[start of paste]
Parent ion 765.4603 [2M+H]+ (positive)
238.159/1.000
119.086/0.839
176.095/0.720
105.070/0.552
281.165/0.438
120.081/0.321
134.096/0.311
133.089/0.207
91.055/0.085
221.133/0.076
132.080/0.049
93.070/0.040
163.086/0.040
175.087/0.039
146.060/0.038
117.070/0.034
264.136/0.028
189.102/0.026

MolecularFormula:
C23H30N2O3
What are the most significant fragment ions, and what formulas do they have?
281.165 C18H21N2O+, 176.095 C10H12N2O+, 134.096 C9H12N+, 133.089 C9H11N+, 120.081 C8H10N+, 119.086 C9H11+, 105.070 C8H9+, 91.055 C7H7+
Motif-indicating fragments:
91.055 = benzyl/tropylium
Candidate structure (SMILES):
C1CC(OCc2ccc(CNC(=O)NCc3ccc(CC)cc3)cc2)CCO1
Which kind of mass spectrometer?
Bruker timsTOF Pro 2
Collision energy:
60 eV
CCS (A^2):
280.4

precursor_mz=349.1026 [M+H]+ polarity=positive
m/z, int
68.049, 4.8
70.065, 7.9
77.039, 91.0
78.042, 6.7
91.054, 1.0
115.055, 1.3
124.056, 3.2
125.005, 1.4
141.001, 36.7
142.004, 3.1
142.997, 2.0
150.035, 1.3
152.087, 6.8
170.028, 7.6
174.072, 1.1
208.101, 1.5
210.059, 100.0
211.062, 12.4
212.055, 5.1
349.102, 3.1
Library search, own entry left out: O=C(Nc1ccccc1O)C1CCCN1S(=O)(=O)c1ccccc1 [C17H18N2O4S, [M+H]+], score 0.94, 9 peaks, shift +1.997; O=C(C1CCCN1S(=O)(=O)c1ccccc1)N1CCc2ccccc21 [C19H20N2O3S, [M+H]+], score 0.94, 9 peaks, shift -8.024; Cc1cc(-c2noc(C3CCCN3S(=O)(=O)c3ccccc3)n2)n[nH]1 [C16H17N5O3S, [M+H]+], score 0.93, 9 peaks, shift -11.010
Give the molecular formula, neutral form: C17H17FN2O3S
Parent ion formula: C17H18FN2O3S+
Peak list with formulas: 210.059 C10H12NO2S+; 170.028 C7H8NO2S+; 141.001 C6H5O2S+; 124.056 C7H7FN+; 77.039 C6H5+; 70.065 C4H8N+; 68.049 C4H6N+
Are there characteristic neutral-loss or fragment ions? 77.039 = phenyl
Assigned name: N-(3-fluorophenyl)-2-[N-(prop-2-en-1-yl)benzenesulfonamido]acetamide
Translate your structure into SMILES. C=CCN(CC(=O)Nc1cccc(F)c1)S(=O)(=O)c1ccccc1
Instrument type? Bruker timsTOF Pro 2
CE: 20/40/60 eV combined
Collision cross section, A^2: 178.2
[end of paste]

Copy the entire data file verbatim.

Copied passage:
Parent ion 765.4603 [2M+H]+ (positive)
238.159/1.000
119.086/0.839
176.095/0.720
105.070/0.552
281.165/0.438
120.081/0.321
134.096/0.311
133.089/0.207
91.055/0.085
221.133/0.076
132.080/0.049
93.070/0.040
163.086/0.040
175.087/0.039
146.060/0.038
117.070/0.034
264.136/0.028
189.102/0.026

MolecularFormula:
C23H30N2O3
What are the most significant fragment ions, and what formulas do they have?
281.165 C18H21N2O+, 176.095 C10H12N2O+, 134.096 C9H12N+, 133.089 C9H11N+, 120.081 C8H10N+, 119.086 C9H11+, 105.070 C8H9+, 91.055 C7H7+
Motif-indicating fragments:
91.055 = benzyl/tropylium
Candidate structure (SMILES):
C1CC(OCc2ccc(CNC(=O)NCc3ccc(CC)cc3)cc2)CCO1
Which kind of mass spectrometer?
Bruker timsTOF Pro 2
Collision energy:
60 eV
CCS (A^2):
280.4

precursor_mz=349.1026 [M+H]+ polarity=positive
m/z, int
68.049, 4.8
70.065, 7.9
77.039, 91.0
78.042, 6.7
91.054, 1.0
115.055, 1.3
124.056, 3.2
125.005, 1.4
141.001, 36.7
142.004, 3.1
142.997, 2.0
150.035, 1.3
152.087, 6.8
170.028, 7.6
174.072, 1.1
208.101, 1.5
210.059, 100.0
211.062, 12.4
212.055, 5.1
349.102, 3.1
Library search, own entry left out: O=C(Nc1ccccc1O)C1CCCN1S(=O)(=O)c1ccccc1 [C17H18N2O4S, [M+H]+], score 0.94, 9 peaks, shift +1.997; O=C(C1CCCN1S(=O)(=O)c1ccccc1)N1CCc2ccccc21 [C19H20N2O3S, [M+H]+], score 0.94, 9 peaks, shift -8.024; Cc1cc(-c2noc(C3CCCN3S(=O)(=O)c3ccccc3)n2)n[nH]1 [C16H17N5O3S, [M+H]+], score 0.93, 9 peaks, shift -11.010
Give the molecular formula, neutral form: C17H17FN2O3S
Parent ion formula: C17H18FN2O3S+
Peak list with formulas: 210.059 C10H12NO2S+; 170.028 C7H8NO2S+; 141.001 C6H5O2S+; 124.056 C7H7FN+; 77.039 C6H5+; 70.065 C4H8N+; 68.049 C4H6N+
Are there characteristic neutral-loss or fragment ions? 77.039 = phenyl
Assigned name: N-(3-fluorophenyl)-2-[N-(prop-2-en-1-yl)benzenesulfonamido]acetamide
Translate your structure into SMILES. C=CCN(CC(=O)Nc1cccc(F)c1)S(=O)(=O)c1ccccc1
Instrument type? Bruker timsTOF Pro 2
CE: 20/40/60 eV combined
Collision cross section, A^2: 178.2